March 22nd, Friday:


  • Dumpling Egg Drop Soup (Egg, Shrimp Dumplings, Spinach, Carrot)
  • Western-Simmered Potatoes and Bacon (Potato, Bacon, Onion, Edamame)
  • Bread Chicken and Cheese
  • Rice
  • Milk
  • Kcal: 889

Today is the last lunch of the school year. Everyone, were you able to eat at least a little of bit of even foods you hate? Looking back over the year, try looking for areas in which you have grown!

Today is the last day of the school year. For that reason I didn’t eat school lunch. I considered posting a picture of the bento I brought instead, but given that it was nearly exactly what I ate last Monday, I thought this picture of sweet Spring sake I drank the other day was nicer.

I started this blog a year ago with the goal of translating with photographs the school lunch I ate everyday for a full year. I have learned a lot through thinking about and eating school lunch: trying new foods, considering the implications of my food choices, and developing new likes! I hope my dear readers could enjoy seeing a little bit of my daily life and reading my ramblings about school life in Japan.

Posting nearly everyday was a difficult task though, with a busy schedule, so while I will still be eating school lunch next year, I won’t continue posting everyday. However, I wonder is there anything you would like to read about or see pictures of relating to food and Japan?


Catching Colds

March 1st, Friday:


  • Midakusan Soup (Potato, Tofu, Konnyaku, Burdock, Carrot, Onion)
  • Simmered Daikon and Mincemeat (Daikon Radish, Pork, Edamame)
  • Salt-Broiled Pentacerotidae
  • Wakame Rice
  • Milk
  • Kcal: 779

Shiitake that are dried in the sunlight become “Dried Shiitake”. When drying them in sunlight, their scent and flavour as well as their nutrition increases. Since they get all wrinkled up when drying, that is very strange.

I am a little confused why kyuushoku dayori above talks about shiitake, since today’s dish didn’t seem to include any mushrooms, shiitake or otherwise. Although the soup broth may have been shiitake based?

Anyway, the other day I was reading some of the papers posted in the classroom. It is common for each student to write their goals for the term at the beginning and then hang them all along the walls of the class. In this class room, the students each wrote two things they wanted to do (say good morning to fellow students, raise their test scores, etc.) and two things they wanted to avoid (forgetting things, bullying others etc.). One of the students wrote for the latter than he wanted to not catch a cold.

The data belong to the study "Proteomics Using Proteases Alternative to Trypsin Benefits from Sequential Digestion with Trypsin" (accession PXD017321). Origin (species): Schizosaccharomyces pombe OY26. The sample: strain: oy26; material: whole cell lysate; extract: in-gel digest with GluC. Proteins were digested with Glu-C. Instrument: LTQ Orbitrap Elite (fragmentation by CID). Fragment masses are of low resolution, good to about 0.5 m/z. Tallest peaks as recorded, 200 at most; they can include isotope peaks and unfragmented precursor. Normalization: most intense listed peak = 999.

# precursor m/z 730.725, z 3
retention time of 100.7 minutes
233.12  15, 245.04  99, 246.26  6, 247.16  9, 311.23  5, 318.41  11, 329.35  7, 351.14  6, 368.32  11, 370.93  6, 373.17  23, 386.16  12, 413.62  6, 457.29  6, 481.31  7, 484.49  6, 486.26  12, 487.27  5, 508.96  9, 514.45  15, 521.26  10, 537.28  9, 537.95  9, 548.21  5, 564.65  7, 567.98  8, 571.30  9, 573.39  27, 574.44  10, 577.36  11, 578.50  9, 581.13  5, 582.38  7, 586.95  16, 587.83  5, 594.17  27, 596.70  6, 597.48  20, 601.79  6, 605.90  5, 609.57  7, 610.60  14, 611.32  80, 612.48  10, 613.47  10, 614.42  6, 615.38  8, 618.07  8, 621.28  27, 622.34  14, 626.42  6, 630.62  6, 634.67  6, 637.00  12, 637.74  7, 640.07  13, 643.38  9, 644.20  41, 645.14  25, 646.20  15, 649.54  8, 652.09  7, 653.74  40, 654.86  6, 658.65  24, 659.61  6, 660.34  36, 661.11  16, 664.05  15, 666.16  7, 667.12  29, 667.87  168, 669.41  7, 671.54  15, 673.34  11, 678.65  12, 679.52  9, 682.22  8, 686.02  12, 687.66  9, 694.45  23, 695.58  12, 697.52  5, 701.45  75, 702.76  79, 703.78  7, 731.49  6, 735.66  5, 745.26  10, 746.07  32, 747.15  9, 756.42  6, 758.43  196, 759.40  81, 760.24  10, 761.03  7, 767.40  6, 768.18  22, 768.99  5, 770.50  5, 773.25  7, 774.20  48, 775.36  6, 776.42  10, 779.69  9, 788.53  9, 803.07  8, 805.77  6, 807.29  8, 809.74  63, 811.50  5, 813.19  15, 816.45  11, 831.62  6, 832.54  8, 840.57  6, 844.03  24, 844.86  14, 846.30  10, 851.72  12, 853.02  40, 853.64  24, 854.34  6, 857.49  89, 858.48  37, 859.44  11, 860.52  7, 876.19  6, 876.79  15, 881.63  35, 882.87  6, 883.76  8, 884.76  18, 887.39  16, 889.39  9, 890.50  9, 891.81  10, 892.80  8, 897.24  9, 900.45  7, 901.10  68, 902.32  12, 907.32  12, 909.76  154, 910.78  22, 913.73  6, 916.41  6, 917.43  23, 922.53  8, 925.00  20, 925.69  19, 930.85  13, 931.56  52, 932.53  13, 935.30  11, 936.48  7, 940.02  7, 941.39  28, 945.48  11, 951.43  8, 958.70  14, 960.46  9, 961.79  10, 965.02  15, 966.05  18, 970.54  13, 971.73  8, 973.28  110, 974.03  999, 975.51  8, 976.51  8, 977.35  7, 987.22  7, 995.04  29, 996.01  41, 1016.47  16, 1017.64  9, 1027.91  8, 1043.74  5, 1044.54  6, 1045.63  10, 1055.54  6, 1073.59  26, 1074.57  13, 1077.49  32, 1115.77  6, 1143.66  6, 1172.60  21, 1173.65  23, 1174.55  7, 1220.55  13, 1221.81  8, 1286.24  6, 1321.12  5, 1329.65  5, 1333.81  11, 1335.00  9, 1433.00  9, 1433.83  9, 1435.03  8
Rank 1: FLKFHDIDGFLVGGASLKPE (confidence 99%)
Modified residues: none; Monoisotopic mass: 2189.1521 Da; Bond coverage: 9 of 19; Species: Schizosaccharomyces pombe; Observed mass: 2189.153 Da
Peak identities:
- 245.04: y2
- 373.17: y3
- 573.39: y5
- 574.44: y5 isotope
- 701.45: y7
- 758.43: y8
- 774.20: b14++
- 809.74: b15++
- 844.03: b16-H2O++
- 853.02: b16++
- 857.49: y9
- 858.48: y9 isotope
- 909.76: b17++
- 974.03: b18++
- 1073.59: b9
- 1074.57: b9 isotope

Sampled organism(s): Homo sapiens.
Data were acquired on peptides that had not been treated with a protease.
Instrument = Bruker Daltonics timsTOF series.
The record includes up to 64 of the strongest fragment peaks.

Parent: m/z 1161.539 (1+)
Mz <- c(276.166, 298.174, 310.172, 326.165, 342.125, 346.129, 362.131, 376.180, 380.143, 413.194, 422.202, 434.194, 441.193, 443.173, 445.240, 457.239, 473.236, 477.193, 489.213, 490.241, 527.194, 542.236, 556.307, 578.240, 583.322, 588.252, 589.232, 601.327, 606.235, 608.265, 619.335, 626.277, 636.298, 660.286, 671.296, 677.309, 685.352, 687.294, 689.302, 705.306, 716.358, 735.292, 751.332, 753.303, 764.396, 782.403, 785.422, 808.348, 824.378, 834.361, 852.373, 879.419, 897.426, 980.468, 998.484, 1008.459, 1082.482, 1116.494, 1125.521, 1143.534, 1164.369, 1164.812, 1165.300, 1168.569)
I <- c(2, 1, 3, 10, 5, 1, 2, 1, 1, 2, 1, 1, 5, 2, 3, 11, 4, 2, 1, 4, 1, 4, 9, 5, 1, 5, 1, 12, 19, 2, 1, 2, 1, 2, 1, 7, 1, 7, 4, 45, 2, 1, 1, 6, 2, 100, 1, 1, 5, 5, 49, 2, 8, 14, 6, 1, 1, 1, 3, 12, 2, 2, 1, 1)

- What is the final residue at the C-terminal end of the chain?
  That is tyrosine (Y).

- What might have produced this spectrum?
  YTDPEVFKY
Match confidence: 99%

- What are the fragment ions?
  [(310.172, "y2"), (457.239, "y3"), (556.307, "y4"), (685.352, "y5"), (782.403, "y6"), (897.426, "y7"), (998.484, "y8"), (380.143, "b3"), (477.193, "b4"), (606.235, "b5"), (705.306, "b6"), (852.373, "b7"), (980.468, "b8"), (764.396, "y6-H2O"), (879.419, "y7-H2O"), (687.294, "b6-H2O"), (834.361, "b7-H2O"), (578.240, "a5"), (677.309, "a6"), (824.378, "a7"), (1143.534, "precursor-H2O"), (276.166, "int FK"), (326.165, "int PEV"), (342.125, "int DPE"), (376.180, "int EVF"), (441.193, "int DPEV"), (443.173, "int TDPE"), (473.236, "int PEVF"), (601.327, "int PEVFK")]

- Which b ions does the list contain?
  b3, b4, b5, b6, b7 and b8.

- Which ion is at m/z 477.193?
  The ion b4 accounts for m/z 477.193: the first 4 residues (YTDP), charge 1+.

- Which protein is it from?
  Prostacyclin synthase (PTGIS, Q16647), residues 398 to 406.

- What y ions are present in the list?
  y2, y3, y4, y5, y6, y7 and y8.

I thought this was interesting because–to me–catching a cold is not really something you have a lot of control over. Yes, you can wash your hands and gargle, but I don’t know, I seem to always catch the cold anyway. But actually, I think this sort of statement is an element of a broader way of thinking in Japan. For example, in America I think, if you are late but you have a good excuse, then you are forgiven since it wasn’t your fault. But in Japan, even if you have a good excuse, you are still held responsible for being late. So I think it is the same with catching a cold: even though it is not your fault, you are still responsible. I am reminded of a quote by Yoshida Shoin:

Desiring food and drink or fine company, yielding to sickness, falling into idleness, or failing in willpower is the waning of bushido.

Getting sick is included along side vices like being lazy, a glutton, or a womanizer…【・_・?】

This way of thinking is has its merits and faults. On the good side, we can control a lot more things in our life than we think, and this way of thinking encourages responsibility and industriousness. On the bad side, it puts a great deal of pressure on people for things that they might not be able to control and this can lead to suicide. I imagine the important thing is to still hold people responsible, but never forget to temper it with compassion.

Wakame Gohan

Wakame Gohan


Forbidden Five Spice

February 12th, Tuesday:


  • Shrimp Ball Soup (Shrimp Dumplings, Chinese Cabbage, Green Onion, Shiitake Mushroom)
  • Spaghetti Carbonara (Spaghetti, Onion, Bacon, Parsley)
  • Tokachi Soybean Croquette
  • Apple Jam
  • Coppe Bread
  • Milk
  • Kcal: 923

Five spice (goshin五辛) contains garlic, rocambole (nobiru), Japanese leek (rakkyou), onion, and Chinese leek (nira). Because it has a strong smell, it is said from ancient times to clear away pollution and prevent sickness.

Last week’s cold was actually Type A influenza. So it’s my first day back to work after being in bed for a week. Being all influenza-y for a week didn’t incline me to cook much at home, so it was quite nice to eat school lunch as a change from rice, chikuwa, and tosa nimono.